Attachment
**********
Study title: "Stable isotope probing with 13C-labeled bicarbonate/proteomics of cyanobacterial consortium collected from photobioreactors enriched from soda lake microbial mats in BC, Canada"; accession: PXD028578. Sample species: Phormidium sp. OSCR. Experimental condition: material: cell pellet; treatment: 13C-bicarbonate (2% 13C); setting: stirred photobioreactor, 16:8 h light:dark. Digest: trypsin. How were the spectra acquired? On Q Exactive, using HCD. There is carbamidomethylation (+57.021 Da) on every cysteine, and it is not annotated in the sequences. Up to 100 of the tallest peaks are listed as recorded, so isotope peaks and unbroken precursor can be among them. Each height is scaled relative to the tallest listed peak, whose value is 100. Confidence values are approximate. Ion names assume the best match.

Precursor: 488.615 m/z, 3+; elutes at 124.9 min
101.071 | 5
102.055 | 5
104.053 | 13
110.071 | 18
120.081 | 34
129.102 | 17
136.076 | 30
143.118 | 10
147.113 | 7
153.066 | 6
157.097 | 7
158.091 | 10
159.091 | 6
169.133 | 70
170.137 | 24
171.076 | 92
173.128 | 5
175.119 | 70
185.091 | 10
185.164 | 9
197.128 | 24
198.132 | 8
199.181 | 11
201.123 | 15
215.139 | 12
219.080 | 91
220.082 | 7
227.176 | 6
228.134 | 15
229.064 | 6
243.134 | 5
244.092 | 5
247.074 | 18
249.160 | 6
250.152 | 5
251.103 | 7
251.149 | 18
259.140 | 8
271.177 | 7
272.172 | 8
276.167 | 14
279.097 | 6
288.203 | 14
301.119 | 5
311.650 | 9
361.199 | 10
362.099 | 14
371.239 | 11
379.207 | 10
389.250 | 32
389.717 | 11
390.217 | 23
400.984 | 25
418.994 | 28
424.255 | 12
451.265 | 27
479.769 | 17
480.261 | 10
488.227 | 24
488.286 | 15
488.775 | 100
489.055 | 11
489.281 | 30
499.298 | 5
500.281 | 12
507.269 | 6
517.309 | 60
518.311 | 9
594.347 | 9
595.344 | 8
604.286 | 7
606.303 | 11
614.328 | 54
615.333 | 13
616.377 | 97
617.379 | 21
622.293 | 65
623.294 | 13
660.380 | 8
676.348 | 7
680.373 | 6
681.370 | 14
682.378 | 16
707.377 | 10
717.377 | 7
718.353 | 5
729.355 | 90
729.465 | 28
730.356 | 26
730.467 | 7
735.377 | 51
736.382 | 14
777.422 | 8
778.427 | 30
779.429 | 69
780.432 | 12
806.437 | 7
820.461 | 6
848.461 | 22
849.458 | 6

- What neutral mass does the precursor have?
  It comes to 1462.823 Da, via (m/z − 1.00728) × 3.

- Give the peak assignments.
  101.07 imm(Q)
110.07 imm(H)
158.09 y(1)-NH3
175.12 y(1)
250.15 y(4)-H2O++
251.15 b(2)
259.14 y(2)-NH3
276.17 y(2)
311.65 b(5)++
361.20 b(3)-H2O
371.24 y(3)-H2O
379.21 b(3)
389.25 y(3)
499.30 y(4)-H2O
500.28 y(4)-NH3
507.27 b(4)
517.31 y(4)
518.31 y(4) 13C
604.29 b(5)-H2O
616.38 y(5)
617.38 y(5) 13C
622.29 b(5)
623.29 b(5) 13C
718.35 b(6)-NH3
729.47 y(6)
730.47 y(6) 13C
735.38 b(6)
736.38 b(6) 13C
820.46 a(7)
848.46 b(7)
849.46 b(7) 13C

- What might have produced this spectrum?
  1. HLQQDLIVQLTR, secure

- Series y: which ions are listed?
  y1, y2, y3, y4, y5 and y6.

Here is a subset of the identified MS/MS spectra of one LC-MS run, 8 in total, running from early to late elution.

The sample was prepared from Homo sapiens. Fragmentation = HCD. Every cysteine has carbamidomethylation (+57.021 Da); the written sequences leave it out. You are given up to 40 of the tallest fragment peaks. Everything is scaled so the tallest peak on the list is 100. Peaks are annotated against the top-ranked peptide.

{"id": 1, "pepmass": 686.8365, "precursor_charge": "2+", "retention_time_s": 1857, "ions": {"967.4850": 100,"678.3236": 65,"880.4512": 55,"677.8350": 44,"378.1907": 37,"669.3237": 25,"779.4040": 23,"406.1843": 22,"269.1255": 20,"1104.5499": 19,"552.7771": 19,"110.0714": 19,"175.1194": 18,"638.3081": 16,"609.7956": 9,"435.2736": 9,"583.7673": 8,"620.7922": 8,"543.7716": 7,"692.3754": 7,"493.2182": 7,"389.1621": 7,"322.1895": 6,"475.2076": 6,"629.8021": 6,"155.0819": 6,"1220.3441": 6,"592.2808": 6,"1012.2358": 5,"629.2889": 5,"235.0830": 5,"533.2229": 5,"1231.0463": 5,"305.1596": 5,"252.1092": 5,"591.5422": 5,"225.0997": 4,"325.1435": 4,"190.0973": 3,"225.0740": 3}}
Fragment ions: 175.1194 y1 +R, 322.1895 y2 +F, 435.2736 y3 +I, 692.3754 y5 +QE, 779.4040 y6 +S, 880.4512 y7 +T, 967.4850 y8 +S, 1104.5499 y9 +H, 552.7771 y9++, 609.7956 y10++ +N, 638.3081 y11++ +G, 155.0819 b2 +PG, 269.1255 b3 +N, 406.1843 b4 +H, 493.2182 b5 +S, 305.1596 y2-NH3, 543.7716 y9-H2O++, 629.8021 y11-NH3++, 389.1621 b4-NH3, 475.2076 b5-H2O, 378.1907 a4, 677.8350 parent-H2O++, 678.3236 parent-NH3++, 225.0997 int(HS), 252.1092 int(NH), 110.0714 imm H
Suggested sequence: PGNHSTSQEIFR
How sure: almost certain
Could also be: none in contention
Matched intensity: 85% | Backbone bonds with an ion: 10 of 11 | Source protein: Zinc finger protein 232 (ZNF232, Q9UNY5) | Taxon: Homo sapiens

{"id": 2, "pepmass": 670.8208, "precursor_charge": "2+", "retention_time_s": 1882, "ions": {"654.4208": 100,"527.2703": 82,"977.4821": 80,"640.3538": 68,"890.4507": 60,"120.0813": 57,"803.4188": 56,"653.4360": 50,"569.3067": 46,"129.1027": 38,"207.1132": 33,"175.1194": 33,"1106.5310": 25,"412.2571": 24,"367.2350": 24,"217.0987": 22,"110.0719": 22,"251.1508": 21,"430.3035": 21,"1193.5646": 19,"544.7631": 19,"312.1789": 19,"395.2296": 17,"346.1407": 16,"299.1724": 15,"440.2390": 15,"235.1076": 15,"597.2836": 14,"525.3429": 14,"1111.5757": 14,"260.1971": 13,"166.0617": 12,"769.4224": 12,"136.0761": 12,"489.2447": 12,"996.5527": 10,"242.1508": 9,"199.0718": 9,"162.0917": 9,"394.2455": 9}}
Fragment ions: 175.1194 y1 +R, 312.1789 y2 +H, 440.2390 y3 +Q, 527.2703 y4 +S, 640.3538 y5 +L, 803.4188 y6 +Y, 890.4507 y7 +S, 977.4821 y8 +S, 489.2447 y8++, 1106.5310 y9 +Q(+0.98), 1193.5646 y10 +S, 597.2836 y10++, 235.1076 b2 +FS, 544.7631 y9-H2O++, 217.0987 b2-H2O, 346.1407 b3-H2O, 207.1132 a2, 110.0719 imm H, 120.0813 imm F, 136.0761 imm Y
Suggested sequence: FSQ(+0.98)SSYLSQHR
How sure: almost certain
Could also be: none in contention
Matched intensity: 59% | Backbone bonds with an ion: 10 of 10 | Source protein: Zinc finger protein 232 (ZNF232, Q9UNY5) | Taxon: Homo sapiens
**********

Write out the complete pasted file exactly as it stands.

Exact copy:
Study title: "Stable isotope probing with 13C-labeled bicarbonate/proteomics of cyanobacterial consortium collected from photobioreactors enriched from soda lake microbial mats in BC, Canada"; accession: PXD028578. Sample species: Phormidium sp. OSCR. Experimental condition: material: cell pellet; treatment: 13C-bicarbonate (2% 13C); setting: stirred photobioreactor, 16:8 h light:dark. Digest: trypsin. How were the spectra acquired? On Q Exactive, using HCD. There is carbamidomethylation (+57.021 Da) on every cysteine, and it is not annotated in the sequences. Up to 100 of the tallest peaks are listed as recorded, so isotope peaks and unbroken precursor can be among them. Each height is scaled relative to the tallest listed peak, whose value is 100. Confidence values are approximate. Ion names assume the best match.

Precursor: 488.615 m/z, 3+; elutes at 124.9 min
101.071 | 5
102.055 | 5
104.053 | 13
110.071 | 18
120.081 | 34
129.102 | 17
136.076 | 30
143.118 | 10
147.113 | 7
153.066 | 6
157.097 | 7
158.091 | 10
159.091 | 6
169.133 | 70
170.137 | 24
171.076 | 92
173.128 | 5
175.119 | 70
185.091 | 10
185.164 | 9
197.128 | 24
198.132 | 8
199.181 | 11
201.123 | 15
215.139 | 12
219.080 | 91
220.082 | 7
227.176 | 6
228.134 | 15
229.064 | 6
243.134 | 5
244.092 | 5
247.074 | 18
249.160 | 6
250.152 | 5
251.103 | 7
251.149 | 18
259.140 | 8
271.177 | 7
272.172 | 8
276.167 | 14
279.097 | 6
288.203 | 14
301.119 | 5
311.650 | 9
361.199 | 10
362.099 | 14
371.239 | 11
379.207 | 10
389.250 | 32
389.717 | 11
390.217 | 23
400.984 | 25
418.994 | 28
424.255 | 12
451.265 | 27
479.769 | 17
480.261 | 10
488.227 | 24
488.286 | 15
488.775 | 100
489.055 | 11
489.281 | 30
499.298 | 5
500.281 | 12
507.269 | 6
517.309 | 60
518.311 | 9
594.347 | 9
595.344 | 8
604.286 | 7
606.303 | 11
614.328 | 54
615.333 | 13
616.377 | 97
617.379 | 21
622.293 | 65
623.294 | 13
660.380 | 8
676.348 | 7
680.373 | 6
681.370 | 14
682.378 | 16
707.377 | 10
717.377 | 7
718.353 | 5
729.355 | 90
729.465 | 28
730.356 | 26
730.467 | 7
735.377 | 51
736.382 | 14
777.422 | 8
778.427 | 30
779.429 | 69
780.432 | 12
806.437 | 7
820.461 | 6
848.461 | 22
849.458 | 6

- What neutral mass does the precursor have?
  It comes to 1462.823 Da, via (m/z − 1.00728) × 3.

- Give the peak assignments.
  101.07 imm(Q)
110.07 imm(H)
158.09 y(1)-NH3
175.12 y(1)
250.15 y(4)-H2O++
251.15 b(2)
259.14 y(2)-NH3
276.17 y(2)
311.65 b(5)++
361.20 b(3)-H2O
371.24 y(3)-H2O
379.21 b(3)
389.25 y(3)
499.30 y(4)-H2O
500.28 y(4)-NH3
507.27 b(4)
517.31 y(4)
518.31 y(4) 13C
604.29 b(5)-H2O
616.38 y(5)
617.38 y(5) 13C
622.29 b(5)
623.29 b(5) 13C
718.35 b(6)-NH3
729.47 y(6)
730.47 y(6) 13C
735.38 b(6)
736.38 b(6) 13C
820.46 a(7)
848.46 b(7)
849.46 b(7) 13C

- What might have produced this spectrum?
  1. HLQQDLIVQLTR, secure

- Series y: which ions are listed?
  y1, y2, y3, y4, y5 and y6.

Here is a subset of the identified MS/MS spectra of one LC-MS run, 8 in total, running from early to late elution.

The sample was prepared from Homo sapiens. Fragmentation = HCD. Every cysteine has carbamidomethylation (+57.021 Da); the written sequences leave it out. You are given up to 40 of the tallest fragment peaks. Everything is scaled so the tallest peak on the list is 100. Peaks are annotated against the top-ranked peptide.

{"id": 1, "pepmass": 686.8365, "precursor_charge": "2+", "retention_time_s": 1857, "ions": {"967.4850": 100,"678.3236": 65,"880.4512": 55,"677.8350": 44,"378.1907": 37,"669.3237": 25,"779.4040": 23,"406.1843": 22,"269.1255": 20,"1104.5499": 19,"552.7771": 19,"110.0714": 19,"175.1194": 18,"638.3081": 16,"609.7956": 9,"435.2736": 9,"583.7673": 8,"620.7922": 8,"543.7716": 7,"692.3754": 7,"493.2182": 7,"389.1621": 7,"322.1895": 6,"475.2076": 6,"629.8021": 6,"155.0819": 6,"1220.3441": 6,"592.2808": 6,"1012.2358": 5,"629.2889": 5,"235.0830": 5,"533.2229": 5,"1231.0463": 5,"305.1596": 5,"252.1092": 5,"591.5422": 5,"225.0997": 4,"325.1435": 4,"190.0973": 3,"225.0740": 3}}
Fragment ions: 175.1194 y1 +R, 322.1895 y2 +F, 435.2736 y3 +I, 692.3754 y5 +QE, 779.4040 y6 +S, 880.4512 y7 +T, 967.4850 y8 +S, 1104.5499 y9 +H, 552.7771 y9++, 609.7956 y10++ +N, 638.3081 y11++ +G, 155.0819 b2 +PG, 269.1255 b3 +N, 406.1843 b4 +H, 493.2182 b5 +S, 305.1596 y2-NH3, 543.7716 y9-H2O++, 629.8021 y11-NH3++, 389.1621 b4-NH3, 475.2076 b5-H2O, 378.1907 a4, 677.8350 parent-H2O++, 678.3236 parent-NH3++, 225.0997 int(HS), 252.1092 int(NH), 110.0714 imm H
Suggested sequence: PGNHSTSQEIFR
How sure: almost certain
Could also be: none in contention
Matched intensity: 85% | Backbone bonds with an ion: 10 of 11 | Source protein: Zinc finger protein 232 (ZNF232, Q9UNY5) | Taxon: Homo sapiens

{"id": 2, "pepmass": 670.8208, "precursor_charge": "2+", "retention_time_s": 1882, "ions": {"654.4208": 100,"527.2703": 82,"977.4821": 80,"640.3538": 68,"890.4507": 60,"120.0813": 57,"803.4188": 56,"653.4360": 50,"569.3067": 46,"129.1027": 38,"207.1132": 33,"175.1194": 33,"1106.5310": 25,"412.2571": 24,"367.2350": 24,"217.0987": 22,"110.0719": 22,"251.1508": 21,"430.3035": 21,"1193.5646": 19,"544.7631": 19,"312.1789": 19,"395.2296": 17,"346.1407": 16,"299.1724": 15,"440.2390": 15,"235.1076": 15,"597.2836": 14,"525.3429": 14,"1111.5757": 14,"260.1971": 13,"166.0617": 12,"769.4224": 12,"136.0761": 12,"489.2447": 12,"996.5527": 10,"242.1508": 9,"199.0718": 9,"162.0917": 9,"394.2455": 9}}
Fragment ions: 175.1194 y1 +R, 312.1789 y2 +H, 440.2390 y3 +Q, 527.2703 y4 +S, 640.3538 y5 +L, 803.4188 y6 +Y, 890.4507 y7 +S, 977.4821 y8 +S, 489.2447 y8++, 1106.5310 y9 +Q(+0.98), 1193.5646 y10 +S, 597.2836 y10++, 235.1076 b2 +FS, 544.7631 y9-H2O++, 217.0987 b2-H2O, 346.1407 b3-H2O, 207.1132 a2, 110.0719 imm H, 120.0813 imm F, 136.0761 imm Y
Suggested sequence: FSQ(+0.98)SSYLSQHR
How sure: almost certain
Could also be: none in contention
Matched intensity: 59% | Backbone bonds with an ion: 10 of 10 | Source protein: Zinc finger protein 232 (ZNF232, Q9UNY5) | Taxon: Homo sapiens